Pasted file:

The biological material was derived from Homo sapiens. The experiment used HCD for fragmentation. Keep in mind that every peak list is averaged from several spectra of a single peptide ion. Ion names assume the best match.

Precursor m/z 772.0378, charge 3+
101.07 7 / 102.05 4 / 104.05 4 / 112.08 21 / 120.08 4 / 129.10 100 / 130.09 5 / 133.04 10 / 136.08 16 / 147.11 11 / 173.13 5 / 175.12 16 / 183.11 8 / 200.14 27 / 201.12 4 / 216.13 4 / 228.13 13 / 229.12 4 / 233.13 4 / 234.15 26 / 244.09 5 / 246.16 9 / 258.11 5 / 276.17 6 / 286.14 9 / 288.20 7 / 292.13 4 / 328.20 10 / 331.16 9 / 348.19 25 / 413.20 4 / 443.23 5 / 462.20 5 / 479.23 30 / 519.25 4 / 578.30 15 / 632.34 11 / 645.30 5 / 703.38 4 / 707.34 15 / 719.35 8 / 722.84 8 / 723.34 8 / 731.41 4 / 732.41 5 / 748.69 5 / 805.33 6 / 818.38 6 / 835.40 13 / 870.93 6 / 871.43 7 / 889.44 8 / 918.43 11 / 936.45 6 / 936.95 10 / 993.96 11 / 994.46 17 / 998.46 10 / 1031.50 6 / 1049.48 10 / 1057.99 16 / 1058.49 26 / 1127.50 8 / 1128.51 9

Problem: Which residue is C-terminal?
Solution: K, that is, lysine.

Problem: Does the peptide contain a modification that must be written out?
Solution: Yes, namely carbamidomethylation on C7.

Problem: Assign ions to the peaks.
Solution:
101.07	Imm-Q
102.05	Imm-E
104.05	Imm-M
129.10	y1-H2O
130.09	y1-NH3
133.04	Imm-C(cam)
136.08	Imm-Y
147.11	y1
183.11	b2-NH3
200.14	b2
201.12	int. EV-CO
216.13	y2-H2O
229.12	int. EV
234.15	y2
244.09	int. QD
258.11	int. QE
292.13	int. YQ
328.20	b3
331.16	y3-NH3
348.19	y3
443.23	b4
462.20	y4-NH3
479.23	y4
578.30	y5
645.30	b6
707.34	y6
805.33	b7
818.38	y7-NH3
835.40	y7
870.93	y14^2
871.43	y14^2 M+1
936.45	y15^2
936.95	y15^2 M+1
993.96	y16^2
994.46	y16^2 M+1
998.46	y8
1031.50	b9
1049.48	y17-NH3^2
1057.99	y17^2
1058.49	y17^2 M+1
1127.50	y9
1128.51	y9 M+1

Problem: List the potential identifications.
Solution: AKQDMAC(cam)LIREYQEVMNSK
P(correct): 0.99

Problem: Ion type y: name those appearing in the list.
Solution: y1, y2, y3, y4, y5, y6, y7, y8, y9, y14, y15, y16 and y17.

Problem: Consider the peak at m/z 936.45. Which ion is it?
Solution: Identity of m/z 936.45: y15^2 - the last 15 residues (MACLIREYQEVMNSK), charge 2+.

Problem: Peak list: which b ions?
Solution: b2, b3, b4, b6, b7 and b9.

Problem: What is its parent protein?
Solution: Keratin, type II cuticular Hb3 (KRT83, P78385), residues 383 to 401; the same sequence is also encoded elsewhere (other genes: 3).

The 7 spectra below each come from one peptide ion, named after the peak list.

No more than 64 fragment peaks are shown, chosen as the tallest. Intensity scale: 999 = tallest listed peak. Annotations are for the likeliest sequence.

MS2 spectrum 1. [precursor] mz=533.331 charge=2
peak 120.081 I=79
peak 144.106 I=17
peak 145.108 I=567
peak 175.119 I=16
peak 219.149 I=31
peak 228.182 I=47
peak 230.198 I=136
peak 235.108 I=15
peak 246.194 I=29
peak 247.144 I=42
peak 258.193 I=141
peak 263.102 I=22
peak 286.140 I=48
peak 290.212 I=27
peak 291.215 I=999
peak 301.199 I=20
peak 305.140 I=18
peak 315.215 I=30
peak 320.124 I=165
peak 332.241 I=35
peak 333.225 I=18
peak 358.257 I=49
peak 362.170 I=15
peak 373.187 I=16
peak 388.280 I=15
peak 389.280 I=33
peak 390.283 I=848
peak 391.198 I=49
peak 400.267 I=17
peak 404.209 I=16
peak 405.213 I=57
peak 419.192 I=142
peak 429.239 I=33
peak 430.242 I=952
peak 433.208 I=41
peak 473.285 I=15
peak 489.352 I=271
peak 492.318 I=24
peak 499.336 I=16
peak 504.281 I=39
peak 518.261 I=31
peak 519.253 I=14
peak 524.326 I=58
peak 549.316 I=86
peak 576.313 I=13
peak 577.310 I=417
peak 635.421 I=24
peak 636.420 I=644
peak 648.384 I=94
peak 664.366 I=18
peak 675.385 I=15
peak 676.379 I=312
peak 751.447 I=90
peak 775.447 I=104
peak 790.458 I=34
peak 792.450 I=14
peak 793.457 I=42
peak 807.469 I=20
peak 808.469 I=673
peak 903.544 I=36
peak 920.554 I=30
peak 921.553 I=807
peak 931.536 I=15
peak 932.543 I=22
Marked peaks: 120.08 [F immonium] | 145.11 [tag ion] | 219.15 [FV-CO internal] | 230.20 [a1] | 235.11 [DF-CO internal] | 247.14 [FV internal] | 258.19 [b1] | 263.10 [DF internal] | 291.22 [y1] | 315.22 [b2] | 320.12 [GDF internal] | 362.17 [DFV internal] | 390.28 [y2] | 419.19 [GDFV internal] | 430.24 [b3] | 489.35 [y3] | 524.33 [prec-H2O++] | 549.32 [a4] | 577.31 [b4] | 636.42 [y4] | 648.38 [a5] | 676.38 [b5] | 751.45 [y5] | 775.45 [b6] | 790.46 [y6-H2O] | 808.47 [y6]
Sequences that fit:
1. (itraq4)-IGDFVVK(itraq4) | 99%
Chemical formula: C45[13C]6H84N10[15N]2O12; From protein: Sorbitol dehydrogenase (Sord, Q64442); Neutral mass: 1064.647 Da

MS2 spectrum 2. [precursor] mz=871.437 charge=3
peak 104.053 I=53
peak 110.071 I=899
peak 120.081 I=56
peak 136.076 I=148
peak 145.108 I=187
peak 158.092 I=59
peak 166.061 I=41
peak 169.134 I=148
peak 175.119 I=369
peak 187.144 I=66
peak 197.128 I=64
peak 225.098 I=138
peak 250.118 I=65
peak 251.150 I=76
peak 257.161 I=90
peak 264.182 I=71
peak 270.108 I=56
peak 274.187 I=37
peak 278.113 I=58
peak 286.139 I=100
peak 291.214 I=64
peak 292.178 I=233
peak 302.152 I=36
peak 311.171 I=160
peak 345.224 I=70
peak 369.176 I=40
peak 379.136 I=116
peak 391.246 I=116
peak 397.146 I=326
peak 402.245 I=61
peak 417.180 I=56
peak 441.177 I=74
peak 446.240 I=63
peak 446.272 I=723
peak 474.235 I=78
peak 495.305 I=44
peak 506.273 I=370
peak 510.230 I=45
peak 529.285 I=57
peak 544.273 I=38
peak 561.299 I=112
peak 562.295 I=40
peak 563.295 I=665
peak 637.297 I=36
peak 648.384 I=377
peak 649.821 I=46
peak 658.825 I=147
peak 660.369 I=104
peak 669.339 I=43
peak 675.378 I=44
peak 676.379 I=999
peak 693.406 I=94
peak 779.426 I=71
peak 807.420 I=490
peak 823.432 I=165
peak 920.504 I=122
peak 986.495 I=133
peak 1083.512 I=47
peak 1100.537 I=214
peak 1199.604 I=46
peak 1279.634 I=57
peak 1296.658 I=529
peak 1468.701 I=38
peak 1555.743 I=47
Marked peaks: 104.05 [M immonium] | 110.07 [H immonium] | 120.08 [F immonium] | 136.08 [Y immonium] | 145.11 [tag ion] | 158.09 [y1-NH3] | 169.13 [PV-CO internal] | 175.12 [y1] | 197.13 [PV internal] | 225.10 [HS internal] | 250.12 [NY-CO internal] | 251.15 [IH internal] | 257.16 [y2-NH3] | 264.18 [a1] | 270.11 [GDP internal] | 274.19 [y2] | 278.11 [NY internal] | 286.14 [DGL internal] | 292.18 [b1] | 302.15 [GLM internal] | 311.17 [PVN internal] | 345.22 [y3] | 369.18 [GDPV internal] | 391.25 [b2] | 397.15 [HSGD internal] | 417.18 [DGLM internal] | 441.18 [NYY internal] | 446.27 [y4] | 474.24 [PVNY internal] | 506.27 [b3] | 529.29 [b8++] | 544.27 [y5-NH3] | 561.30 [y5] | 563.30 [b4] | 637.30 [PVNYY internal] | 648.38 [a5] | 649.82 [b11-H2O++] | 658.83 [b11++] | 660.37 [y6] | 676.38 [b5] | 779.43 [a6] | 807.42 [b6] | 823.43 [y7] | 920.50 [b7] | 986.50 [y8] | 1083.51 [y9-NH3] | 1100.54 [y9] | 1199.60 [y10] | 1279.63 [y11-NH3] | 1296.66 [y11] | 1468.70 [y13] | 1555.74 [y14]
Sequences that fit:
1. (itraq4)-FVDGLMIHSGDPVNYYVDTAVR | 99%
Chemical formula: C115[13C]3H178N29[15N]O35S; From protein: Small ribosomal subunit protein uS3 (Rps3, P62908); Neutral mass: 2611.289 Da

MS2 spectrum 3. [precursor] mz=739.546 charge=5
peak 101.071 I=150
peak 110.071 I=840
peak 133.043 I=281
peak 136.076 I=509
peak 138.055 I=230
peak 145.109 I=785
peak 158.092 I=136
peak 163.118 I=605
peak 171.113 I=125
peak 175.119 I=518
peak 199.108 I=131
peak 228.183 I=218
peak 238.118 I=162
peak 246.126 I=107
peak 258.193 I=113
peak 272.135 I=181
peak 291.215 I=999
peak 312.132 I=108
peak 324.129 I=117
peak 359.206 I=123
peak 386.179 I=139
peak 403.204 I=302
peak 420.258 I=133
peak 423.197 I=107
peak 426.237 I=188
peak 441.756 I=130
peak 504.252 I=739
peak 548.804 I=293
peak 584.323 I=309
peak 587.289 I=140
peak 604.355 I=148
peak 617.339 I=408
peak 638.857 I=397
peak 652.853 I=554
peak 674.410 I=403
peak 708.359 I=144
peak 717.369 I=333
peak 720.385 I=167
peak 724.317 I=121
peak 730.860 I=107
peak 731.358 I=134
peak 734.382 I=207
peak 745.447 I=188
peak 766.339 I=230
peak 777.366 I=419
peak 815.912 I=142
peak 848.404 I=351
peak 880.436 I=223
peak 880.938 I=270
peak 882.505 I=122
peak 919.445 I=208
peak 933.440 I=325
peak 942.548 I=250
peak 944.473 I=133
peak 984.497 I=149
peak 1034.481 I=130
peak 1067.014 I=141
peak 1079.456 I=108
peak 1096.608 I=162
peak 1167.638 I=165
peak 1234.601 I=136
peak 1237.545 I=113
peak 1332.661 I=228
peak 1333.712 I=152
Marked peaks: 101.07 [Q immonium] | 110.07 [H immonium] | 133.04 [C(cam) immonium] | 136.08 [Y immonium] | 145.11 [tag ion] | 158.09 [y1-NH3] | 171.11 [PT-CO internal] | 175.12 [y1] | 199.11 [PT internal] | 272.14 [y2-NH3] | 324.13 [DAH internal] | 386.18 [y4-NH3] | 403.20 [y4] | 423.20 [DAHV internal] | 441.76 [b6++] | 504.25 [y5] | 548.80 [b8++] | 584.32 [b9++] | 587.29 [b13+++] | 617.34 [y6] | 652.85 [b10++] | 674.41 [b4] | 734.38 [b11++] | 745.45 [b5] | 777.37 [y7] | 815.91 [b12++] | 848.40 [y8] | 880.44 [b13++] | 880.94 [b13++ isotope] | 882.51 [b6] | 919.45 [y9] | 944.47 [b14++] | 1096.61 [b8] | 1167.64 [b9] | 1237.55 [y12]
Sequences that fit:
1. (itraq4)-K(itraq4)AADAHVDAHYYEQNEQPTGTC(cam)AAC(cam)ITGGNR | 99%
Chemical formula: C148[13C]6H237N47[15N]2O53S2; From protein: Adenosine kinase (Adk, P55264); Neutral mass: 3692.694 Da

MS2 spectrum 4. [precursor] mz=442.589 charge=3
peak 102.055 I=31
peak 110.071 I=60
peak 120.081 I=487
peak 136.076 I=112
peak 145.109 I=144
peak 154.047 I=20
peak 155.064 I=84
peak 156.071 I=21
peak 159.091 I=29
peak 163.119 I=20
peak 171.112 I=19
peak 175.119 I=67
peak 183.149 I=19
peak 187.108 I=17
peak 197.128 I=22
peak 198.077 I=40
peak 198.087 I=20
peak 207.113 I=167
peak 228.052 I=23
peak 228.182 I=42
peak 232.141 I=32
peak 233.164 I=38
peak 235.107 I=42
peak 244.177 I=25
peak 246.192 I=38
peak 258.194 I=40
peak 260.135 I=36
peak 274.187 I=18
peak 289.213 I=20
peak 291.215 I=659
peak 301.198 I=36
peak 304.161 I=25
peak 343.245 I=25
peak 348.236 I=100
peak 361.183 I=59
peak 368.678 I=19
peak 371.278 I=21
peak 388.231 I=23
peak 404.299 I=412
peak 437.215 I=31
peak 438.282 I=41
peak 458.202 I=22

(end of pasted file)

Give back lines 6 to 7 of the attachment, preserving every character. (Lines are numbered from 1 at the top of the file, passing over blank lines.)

Problem: Does the peptide contain a modification that must be written out?
Solution: Yes, namely carbamidomethylation on C7.